Public health units (PHU) offer healthy living and disease prevention information and programs to their communities. At the local level, they lead programs focused on the prevention and control of communicable diseases, including monitoring local data to tailor their programs to what is happening in their community. They also provide information about and programs to encourage healthy lifestyles, including sexual health, vaccinations, substance use, mental health, and healthy growth and development.
The local medical officer of health (MOH) has the authority to enforce quarantine, business closures, and a range of other actions at the local level as well as helping to execute and enforce the measures set out by the CMOH.
Each PHU is led by an MOH. This MOH is accountable to a local board of health. Each board of health has responsibility for delivering local public health programs and services within its geographic borders. Funding for Ontario’s PHUs comes both from municipalities and from the provincial government.
Public Health Ontario
Public Health Ontario (PHO) is an agency of the Government of Ontario and are a key partner in Ontario’s public health system. Our expertise spans the following areas: chronic disease prevention, emergency preparedness, environmental and occupational health, health promotion, injury prevention, infectious disease and microbiology. With this expertise, we:
- work closely with the Ministry, the Office of the Chief Medical Officer of Health, and the local PHUs – providing them with scientific and technical information and advice to guide their decisions and actions
- provide critical laboratory testing – conducting more than 6 million tests every year for public health units, hospitals, and physicians
- monitor the health of Ontario’s population and support local PHUs with this type of monitoring for their local populations
- provide education and professional development to Ontario’s health providers and organizations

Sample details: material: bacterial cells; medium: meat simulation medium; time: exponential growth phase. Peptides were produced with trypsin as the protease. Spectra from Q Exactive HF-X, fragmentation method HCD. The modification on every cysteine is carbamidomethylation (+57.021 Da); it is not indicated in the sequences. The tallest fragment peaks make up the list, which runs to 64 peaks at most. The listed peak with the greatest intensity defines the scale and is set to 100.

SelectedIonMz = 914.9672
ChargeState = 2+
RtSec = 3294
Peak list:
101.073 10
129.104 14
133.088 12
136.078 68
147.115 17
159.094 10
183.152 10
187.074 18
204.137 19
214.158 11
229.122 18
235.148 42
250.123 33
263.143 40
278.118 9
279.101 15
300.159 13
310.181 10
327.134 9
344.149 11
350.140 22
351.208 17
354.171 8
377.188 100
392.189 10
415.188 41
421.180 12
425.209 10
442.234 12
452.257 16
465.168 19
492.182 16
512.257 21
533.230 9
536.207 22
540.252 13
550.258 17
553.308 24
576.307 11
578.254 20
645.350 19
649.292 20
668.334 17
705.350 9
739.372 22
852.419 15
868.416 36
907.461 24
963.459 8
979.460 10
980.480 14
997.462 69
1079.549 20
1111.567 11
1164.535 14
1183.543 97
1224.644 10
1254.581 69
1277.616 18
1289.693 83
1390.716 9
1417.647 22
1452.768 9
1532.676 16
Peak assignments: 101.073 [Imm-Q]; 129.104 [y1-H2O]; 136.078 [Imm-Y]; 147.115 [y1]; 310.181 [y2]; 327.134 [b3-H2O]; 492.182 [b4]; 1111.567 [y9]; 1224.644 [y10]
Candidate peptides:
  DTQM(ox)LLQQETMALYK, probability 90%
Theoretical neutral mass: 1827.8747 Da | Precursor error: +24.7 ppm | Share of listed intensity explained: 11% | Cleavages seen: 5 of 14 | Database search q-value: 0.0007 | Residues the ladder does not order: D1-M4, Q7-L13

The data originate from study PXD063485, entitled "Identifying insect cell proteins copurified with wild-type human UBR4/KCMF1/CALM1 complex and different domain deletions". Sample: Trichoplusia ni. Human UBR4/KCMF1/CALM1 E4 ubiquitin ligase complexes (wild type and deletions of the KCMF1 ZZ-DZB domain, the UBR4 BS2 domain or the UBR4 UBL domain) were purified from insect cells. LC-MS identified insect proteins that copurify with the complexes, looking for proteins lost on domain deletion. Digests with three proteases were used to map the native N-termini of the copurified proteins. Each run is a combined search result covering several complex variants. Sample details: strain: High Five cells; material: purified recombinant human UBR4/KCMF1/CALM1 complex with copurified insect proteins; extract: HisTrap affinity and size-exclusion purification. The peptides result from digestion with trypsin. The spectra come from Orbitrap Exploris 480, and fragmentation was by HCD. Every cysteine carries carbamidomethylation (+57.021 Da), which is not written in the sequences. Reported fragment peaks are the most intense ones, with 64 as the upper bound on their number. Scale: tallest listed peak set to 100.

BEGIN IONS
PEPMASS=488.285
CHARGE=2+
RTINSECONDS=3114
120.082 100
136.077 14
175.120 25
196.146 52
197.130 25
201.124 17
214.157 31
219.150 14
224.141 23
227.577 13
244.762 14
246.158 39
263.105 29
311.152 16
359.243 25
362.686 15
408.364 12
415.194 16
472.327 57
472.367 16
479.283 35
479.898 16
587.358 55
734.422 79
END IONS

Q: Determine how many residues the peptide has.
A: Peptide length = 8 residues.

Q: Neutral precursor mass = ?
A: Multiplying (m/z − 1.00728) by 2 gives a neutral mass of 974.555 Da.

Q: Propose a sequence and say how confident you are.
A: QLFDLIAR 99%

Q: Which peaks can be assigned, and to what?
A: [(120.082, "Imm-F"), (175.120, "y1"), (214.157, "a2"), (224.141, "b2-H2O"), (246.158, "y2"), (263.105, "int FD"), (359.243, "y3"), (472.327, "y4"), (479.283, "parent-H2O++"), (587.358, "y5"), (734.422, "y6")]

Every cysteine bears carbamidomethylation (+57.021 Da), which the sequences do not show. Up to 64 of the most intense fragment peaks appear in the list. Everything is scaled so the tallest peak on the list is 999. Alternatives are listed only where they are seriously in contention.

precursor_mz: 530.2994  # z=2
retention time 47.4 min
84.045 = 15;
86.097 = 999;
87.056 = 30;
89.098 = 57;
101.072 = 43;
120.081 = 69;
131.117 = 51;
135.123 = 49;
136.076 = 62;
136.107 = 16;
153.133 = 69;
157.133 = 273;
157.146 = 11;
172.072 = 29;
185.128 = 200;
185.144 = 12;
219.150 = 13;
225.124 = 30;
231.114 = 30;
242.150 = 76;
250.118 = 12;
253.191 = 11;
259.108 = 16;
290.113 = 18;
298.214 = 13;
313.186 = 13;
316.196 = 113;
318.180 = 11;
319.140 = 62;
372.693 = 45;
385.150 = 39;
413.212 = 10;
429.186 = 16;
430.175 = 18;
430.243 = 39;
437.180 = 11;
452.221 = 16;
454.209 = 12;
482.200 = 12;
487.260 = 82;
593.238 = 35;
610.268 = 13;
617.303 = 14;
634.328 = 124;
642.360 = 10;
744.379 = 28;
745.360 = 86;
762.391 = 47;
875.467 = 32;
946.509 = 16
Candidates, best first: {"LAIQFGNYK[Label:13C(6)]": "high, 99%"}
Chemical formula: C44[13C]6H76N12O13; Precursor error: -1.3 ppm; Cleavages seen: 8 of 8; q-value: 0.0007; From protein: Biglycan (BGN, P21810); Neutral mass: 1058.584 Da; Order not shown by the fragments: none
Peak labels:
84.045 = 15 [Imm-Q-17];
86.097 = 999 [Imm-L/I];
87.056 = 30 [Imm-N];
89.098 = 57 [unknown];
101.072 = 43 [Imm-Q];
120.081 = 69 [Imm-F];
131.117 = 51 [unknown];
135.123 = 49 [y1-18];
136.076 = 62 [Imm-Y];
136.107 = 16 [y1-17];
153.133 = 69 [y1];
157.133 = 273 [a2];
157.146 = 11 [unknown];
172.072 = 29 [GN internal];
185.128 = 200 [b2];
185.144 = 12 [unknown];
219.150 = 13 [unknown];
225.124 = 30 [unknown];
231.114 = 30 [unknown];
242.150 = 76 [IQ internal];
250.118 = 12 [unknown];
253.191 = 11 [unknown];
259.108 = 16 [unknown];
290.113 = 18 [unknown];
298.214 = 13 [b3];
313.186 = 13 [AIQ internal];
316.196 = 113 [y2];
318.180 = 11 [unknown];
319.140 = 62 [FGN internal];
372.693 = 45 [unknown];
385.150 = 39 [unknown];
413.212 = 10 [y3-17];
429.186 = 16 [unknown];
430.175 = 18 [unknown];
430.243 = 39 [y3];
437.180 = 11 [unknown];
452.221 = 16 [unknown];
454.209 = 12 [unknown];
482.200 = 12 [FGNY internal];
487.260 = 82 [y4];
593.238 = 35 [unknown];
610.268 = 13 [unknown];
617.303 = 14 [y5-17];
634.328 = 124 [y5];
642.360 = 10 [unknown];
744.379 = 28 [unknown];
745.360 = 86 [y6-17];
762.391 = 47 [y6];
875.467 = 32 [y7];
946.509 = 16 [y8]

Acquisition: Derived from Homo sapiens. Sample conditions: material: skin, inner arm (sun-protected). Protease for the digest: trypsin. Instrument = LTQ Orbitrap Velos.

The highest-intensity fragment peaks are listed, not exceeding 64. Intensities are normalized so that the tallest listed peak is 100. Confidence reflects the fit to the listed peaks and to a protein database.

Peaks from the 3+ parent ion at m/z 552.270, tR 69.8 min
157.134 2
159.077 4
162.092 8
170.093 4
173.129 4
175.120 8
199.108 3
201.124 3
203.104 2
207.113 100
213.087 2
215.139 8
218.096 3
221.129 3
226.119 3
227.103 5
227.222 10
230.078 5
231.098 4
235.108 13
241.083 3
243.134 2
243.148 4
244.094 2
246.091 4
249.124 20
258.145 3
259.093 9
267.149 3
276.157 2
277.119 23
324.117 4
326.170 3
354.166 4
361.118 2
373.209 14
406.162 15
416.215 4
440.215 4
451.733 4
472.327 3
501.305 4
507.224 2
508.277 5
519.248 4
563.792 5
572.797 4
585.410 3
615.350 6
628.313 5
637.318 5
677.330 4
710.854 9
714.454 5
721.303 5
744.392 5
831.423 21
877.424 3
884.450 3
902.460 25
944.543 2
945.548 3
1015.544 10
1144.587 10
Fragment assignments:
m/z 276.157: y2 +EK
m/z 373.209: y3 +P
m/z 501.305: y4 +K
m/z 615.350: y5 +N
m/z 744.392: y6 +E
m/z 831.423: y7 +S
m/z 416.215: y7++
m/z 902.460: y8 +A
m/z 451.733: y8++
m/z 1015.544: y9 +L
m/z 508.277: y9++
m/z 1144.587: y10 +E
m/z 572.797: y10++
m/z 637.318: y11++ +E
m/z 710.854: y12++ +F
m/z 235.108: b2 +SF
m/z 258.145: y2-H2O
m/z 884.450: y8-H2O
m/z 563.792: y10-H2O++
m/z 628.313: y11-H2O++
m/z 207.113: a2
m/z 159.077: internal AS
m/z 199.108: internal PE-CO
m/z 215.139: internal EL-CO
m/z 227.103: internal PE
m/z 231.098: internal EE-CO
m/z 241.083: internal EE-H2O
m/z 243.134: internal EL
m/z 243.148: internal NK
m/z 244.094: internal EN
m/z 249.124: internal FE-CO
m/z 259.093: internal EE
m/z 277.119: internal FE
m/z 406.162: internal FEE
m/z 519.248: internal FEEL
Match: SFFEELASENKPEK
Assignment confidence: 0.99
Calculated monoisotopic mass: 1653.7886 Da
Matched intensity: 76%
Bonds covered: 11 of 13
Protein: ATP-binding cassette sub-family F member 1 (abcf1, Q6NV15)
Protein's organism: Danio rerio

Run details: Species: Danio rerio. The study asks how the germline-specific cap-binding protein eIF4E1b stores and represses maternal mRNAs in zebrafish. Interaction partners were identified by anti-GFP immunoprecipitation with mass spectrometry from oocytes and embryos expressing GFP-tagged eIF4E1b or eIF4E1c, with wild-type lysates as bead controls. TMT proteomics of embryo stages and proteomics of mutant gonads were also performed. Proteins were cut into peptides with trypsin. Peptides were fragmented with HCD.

- conduct public health research
- provide advice and operational support in emergency or outbreak situations with health implications
It takes many partners, working together, to help Ontarians live healthier lives. We link public health practitioners, front-line health care workers and researchers to the best scientific knowledge from around the world.
Partnerships and Collaboration
Because health is influenced by such a wide range of factors, public health is a field that requires the collaboration of many levels of government, healthcare and academic institutions, community organizations, and partners from the education, labour, law enforcement, and a wide variety of other sectors.
Because Ontario is part of a globally connected world, it is essential for Ontario’s public health system to coordinate with others across jurisdictions. This means close collaboration with partners in public health in other provinces and territories and with the federal level, through the Public Health Agency of Canada (PHAC), and, through PHAC, the World Health Organization (WHO).
PHO Webinar: Blastomycosis in Ontario: Public health and clinical considerations
This webinar is intended to provide health care professionals working in public health and primary care with an overview of the etiology of Blastomycosis and epidemiology in Ontario. As well, available diagnostic methods and varying clinical presentations will be discussed.